the northern flanks of Donnelly Dome (site 15).
the specimen at ALA is from Dall Island, at the south-
11. Draba stenopetala Trautv. (thin petal
ern end of southeast Alaska. It was found in the moist,
whitlowgrass) G3 S3: A tightly compact whitlowgrass.
gravelly soil of the northeast corner of Buffalo Drop
Described as "rare and remarkable" by Hulten (1968),
Zone (site 26), an abandoned creek bed now kept clear
it is now known to be not quite so rare, but it is uncom-
of brush and used for training maneuvers. Several dozen
mon and still remarkable. It was found on a high ridge
clumps of plants were observed. Also reported from
crest on Molybdenum Ridge (site 22).
site 101, east of Buffalo Drop Zone, by the LCTA crew.
12. Festuca brevissima Yurtsev G3 S3: A small al-
20. Stellaria alaskana Hulten (Alaska starwort) G3
pine fescue, described by Hulten (1968) under the name
S3: A distinctive, large-flowered starwort, endemic to
Festuca ovina L. ssp. alaskensis Holmen. It was found
the region. It was found on gravelly screes, at many
at Donnelly Dome (site 15) and Molybdenum Ridge
sites on Molybdenum Ridge.
21. Viola selkirkii Pursh ex Goldie (Selkirk violet)
13. Glyceria pulchella (Nash) K. Schum. G5 S2S3:
G5? S3: A small and easily overlooked violet. It was
A small manna grass. It was found at site 11, southeast
found at the same site and general habitat as
Cryptogramma stelleri; it is known from a few widely
of Canister Lake.
14. Phlox hoodii Richards. (spiny phlox) G5 S1S2:
spaced locations within Alaska.
22. While not especially rare, specimens of Primula
A dwarf phlox known mostly from further north in
eximia collected on Molybdenum Ridge were notable
Alaska and from central Yukon Territory. It was found
by ABR biologists growing on a steep, south-facing
for their large size--some scapes were approximately
bluff on Buffalo Hill (site 109), in a sagebrushgrass
40 cm tall.
With the exception of Draba stenopetala, Festuca
15. Phlox sibirica L. ssp. richardsonii (Hook.)
brevissima, Salix setchelliana, and Stellaria alaskana,
Hulten (Richardson's phlox) G4T2T3Q S2: A dwarf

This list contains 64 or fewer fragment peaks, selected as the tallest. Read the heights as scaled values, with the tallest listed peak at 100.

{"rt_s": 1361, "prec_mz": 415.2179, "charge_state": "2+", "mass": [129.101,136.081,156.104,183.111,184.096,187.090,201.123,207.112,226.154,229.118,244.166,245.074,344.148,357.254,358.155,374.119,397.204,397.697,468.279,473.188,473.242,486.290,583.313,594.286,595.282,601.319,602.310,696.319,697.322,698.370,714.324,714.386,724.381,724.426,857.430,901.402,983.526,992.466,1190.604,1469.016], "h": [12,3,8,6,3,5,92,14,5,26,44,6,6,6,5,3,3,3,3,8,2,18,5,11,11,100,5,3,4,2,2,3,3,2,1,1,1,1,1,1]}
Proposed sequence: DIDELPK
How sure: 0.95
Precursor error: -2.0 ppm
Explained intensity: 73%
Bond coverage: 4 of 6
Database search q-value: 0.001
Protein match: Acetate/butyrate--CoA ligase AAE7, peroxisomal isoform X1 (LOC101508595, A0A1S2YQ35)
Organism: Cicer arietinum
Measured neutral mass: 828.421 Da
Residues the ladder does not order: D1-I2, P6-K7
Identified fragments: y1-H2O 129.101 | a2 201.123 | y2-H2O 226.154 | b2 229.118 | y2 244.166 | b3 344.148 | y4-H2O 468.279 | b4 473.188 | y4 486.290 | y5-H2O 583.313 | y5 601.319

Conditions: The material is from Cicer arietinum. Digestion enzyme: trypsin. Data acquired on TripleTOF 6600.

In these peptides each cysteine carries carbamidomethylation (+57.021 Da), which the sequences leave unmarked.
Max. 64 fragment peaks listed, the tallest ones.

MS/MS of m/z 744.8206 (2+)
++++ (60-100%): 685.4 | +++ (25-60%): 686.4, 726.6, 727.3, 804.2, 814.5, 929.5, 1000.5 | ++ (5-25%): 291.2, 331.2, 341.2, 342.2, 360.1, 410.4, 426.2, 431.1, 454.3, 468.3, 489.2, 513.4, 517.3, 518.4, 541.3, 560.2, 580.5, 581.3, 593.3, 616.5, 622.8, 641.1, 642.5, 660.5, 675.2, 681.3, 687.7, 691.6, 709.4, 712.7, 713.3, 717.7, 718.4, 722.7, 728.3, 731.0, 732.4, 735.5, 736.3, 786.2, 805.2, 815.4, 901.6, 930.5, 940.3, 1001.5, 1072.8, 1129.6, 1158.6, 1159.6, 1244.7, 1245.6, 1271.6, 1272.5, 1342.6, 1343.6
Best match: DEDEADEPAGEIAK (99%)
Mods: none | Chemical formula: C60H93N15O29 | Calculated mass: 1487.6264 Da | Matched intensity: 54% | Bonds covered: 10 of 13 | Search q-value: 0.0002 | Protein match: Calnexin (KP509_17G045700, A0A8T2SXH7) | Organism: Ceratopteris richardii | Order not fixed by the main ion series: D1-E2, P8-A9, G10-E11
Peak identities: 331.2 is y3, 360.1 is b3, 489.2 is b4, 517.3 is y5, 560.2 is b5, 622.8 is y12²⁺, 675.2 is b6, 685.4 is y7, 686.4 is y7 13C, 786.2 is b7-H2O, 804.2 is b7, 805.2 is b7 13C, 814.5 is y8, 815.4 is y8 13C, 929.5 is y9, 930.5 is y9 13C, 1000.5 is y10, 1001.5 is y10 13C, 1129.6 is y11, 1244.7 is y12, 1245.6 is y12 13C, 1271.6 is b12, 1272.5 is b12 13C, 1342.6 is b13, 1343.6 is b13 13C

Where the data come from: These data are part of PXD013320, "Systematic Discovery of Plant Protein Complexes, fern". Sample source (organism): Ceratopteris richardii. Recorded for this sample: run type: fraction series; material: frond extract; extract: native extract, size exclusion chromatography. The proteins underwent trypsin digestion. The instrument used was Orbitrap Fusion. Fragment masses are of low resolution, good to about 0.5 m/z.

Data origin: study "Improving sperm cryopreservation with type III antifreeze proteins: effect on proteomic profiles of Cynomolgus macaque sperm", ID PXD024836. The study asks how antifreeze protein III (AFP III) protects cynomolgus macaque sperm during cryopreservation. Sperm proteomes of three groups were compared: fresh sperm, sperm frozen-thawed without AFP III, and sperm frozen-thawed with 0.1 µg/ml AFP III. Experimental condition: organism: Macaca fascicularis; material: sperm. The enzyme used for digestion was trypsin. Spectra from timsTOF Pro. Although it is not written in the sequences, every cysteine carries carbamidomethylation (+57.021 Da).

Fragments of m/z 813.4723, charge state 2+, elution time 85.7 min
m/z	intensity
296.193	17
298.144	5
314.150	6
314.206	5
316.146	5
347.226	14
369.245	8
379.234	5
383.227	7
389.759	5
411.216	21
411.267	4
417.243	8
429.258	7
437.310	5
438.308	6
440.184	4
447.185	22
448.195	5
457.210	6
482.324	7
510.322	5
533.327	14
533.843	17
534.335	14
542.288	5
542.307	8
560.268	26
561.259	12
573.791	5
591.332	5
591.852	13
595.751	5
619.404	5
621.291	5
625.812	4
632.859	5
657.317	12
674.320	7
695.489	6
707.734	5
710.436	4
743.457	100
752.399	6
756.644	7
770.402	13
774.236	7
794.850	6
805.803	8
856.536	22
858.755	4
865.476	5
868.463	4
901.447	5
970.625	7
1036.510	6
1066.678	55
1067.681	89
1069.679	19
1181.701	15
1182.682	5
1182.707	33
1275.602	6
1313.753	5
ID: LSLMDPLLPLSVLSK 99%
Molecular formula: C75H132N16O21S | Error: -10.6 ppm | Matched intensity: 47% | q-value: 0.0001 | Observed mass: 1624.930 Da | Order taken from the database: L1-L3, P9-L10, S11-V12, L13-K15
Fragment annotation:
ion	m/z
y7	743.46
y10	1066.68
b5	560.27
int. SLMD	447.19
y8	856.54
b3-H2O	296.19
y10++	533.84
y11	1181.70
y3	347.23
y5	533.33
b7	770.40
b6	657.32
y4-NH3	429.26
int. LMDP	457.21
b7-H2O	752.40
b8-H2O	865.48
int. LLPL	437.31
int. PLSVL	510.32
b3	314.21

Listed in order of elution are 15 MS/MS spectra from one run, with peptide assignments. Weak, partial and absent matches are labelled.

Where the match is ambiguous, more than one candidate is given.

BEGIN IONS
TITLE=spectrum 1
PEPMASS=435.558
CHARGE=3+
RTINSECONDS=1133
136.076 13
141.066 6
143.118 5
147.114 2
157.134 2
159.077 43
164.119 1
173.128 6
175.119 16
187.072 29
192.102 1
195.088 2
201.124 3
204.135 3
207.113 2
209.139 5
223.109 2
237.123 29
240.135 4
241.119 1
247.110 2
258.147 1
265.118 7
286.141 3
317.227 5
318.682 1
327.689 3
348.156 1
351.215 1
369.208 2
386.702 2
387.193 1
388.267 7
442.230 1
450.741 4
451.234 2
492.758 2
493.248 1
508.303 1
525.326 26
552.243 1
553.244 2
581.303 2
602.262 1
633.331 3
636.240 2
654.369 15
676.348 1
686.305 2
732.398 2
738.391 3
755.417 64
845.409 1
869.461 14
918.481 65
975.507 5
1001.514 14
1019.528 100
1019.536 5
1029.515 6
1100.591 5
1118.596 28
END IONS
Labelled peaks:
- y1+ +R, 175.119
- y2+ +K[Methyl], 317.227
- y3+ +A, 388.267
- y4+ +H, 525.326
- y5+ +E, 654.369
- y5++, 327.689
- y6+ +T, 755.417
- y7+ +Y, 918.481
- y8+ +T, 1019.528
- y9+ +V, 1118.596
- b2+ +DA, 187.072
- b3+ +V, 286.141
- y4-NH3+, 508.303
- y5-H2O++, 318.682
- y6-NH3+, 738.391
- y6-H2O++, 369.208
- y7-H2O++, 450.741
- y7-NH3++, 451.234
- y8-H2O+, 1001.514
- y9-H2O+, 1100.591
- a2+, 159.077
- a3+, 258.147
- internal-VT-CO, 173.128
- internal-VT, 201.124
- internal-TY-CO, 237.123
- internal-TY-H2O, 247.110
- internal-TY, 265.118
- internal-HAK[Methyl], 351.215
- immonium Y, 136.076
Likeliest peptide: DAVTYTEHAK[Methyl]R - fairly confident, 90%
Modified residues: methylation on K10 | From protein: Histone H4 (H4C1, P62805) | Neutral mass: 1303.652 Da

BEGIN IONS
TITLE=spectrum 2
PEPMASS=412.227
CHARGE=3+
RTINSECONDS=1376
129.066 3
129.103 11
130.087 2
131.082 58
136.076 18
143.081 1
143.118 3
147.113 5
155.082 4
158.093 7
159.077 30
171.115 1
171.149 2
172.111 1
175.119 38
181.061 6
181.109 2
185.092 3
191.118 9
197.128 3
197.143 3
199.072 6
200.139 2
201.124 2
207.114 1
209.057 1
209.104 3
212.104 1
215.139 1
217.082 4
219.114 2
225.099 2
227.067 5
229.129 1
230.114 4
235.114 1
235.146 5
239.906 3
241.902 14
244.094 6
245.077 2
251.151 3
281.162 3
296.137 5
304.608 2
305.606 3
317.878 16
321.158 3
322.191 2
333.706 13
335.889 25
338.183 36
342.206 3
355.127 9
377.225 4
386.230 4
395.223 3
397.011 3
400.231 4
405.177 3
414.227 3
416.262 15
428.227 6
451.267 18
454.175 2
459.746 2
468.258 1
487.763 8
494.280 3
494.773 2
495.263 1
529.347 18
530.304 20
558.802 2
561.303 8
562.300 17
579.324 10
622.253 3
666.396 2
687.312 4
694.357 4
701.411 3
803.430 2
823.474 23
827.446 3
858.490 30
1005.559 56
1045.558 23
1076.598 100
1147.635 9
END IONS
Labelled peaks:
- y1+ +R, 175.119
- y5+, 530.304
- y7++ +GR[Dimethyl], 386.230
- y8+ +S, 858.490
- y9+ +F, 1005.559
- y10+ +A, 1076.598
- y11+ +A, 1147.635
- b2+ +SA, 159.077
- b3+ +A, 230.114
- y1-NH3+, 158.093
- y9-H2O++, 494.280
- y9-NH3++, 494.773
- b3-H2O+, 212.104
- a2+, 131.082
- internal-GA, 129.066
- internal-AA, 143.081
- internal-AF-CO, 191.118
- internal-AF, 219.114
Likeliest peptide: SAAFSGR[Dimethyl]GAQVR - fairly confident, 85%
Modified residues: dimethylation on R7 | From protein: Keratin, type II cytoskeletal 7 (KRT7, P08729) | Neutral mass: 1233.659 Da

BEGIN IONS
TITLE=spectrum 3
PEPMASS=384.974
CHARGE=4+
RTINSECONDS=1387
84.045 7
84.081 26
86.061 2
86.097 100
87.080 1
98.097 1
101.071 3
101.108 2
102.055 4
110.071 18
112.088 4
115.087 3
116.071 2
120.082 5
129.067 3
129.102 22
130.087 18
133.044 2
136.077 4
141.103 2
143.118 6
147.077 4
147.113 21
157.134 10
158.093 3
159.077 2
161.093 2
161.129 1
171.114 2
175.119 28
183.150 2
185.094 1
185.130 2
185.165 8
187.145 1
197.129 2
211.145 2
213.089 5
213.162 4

which are endemic to the region, these taxa are periph-
phlox, now known from several sites in the Alaska
eral species, with larger populations centered further
Range, but still quite rare. It was found growing in grav-
south in North America, or west in Asia. Some of them
elly open soil and among rock outcrops along the ridge
barely reach Alaska, and are known from only a few
crest at the north end of Donnelly Dome (site 15), and
sites in the state or nearby Canada (State Rank 1 or 2).
is not very common there.
Vascular plant range extensions
16. Potamogeton obtusifolius Mertens and Koch G5
S1: A distinctive but probably much overlooked pond-
A number of plants found during this survey are sig-
weed. It was not recorded in Hulten (1968) and only
nificant range extensions. Besides the tracked species
Carex deweyana, Carex sychnocephala, Draba incerta,
one record was shown in Cody (1996). There are only
Festuca brevissima, Potamogeton obtusifolius, Phlox
two other Alaska records (both recent) for this plant at
hoodii, Phlox sibirica ssp. richardsonii, Sisyrinchium
ALA: one from Palmer and one from Fort Yukon. It
montanum, and Viola selkirkii described above, sev-
was found in shallow water at Mark Lake (site 34).
17. Salix setchelliana Ball (Setchell willow) G3G4
eral other more common plants were found more than
S3: A small, distinctive endemic. It was found on most
100 km (60 miles) beyond the ranges given in Hulten
of the gravel bar sites of the Delta River and at the mouth
1. Artemisia globularia Cham. ex Bess. (purple
of Jarvis Creek.
18. Saxifraga adscendens L. ssp. oregonensis (Raf.)
wormwood): A Beringian plant found mostly in the
Bacig. G5T4T5 S2S3: A small, uncommon alpine spe-
western part of the state. One other recent record exists
cies. Several plants without flowering stalks were found
for the Mount Hayes area. It was found at sites 17 and
on the terminus of the Trident Glacier (site 57).
53 on Molybdenum Ridge.
19. Sisyrinchium montanum Greene (mountain blue-
2. Calypso bulbosa (L.) Oakes (fairy slipper): A
eyed grass) G5 SP: A small, densely tufted blue-eyed
briefly flowering orchid known from farther south and
grass. Apparently, it is new to Alaska, except for an
farther north in the Fairbanks area. It is currently known
unpublished collection from the southeastern portion
from a number of new locations. It was found in a thick
of the state.* The nearest record in Hulten (1968) is
white spruce forest that had little understory growth
approximately 400 km away in the Yukon Territory, and
3. Cypripedium guttatum Sw. var. guttatum Sw.
(spotted lady's slipper): A large lady slipper with a range
similar to calypso. This orchid, also known from many
new sites, was fairly commonly on dry slopes at sites
*Personal communication with A. Batten, A. Cholewa, and
C. Parker, ALA, University of Alaska, Fairbanks, 1998.
13 and 29.